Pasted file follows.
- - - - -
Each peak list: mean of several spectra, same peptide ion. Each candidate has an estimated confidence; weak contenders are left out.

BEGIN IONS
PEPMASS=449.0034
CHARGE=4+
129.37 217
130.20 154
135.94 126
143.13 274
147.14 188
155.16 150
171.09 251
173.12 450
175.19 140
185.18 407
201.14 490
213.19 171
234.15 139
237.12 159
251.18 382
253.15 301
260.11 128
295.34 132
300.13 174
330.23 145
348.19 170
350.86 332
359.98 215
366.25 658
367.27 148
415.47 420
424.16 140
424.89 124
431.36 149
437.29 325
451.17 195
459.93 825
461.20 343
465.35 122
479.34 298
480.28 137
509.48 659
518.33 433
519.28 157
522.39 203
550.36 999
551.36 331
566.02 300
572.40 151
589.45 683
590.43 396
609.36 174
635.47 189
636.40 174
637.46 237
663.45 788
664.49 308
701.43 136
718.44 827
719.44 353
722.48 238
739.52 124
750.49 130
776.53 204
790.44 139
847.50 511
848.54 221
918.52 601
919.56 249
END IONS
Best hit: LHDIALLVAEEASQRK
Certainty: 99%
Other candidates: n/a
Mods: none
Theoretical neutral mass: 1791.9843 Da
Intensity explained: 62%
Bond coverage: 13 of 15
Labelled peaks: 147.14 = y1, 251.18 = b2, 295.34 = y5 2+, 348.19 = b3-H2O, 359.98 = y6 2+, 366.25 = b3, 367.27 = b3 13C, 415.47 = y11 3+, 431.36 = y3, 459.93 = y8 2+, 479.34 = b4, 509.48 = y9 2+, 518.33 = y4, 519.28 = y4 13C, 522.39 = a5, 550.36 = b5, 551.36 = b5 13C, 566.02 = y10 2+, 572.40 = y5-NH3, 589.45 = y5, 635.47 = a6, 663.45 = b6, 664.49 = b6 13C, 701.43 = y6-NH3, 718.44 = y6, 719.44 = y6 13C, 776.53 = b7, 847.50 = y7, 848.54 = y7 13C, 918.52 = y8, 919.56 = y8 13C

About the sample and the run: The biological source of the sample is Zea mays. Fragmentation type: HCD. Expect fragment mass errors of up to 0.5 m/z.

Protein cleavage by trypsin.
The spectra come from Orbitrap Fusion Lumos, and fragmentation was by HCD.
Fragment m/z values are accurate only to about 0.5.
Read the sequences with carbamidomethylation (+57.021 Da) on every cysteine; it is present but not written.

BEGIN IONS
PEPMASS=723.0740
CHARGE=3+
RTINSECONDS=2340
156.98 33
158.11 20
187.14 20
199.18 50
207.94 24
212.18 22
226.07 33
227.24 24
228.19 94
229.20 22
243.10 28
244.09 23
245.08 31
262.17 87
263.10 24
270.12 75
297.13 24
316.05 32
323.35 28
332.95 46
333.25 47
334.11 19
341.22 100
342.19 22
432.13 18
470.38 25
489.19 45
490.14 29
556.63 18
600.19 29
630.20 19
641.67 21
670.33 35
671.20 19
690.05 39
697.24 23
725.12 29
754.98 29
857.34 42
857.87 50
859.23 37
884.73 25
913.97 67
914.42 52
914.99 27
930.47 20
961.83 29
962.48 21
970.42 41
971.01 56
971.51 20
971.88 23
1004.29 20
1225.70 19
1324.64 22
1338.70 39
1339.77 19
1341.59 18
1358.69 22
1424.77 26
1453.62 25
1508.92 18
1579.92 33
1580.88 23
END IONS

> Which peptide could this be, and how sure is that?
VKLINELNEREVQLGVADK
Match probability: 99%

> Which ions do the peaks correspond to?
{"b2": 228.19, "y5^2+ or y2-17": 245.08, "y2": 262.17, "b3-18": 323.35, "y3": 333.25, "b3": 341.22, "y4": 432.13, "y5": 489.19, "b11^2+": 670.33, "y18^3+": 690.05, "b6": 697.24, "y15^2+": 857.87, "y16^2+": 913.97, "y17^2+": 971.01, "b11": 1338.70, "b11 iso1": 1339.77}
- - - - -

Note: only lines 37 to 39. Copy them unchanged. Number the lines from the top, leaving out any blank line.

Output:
461.20 343
465.35 122
479.34 298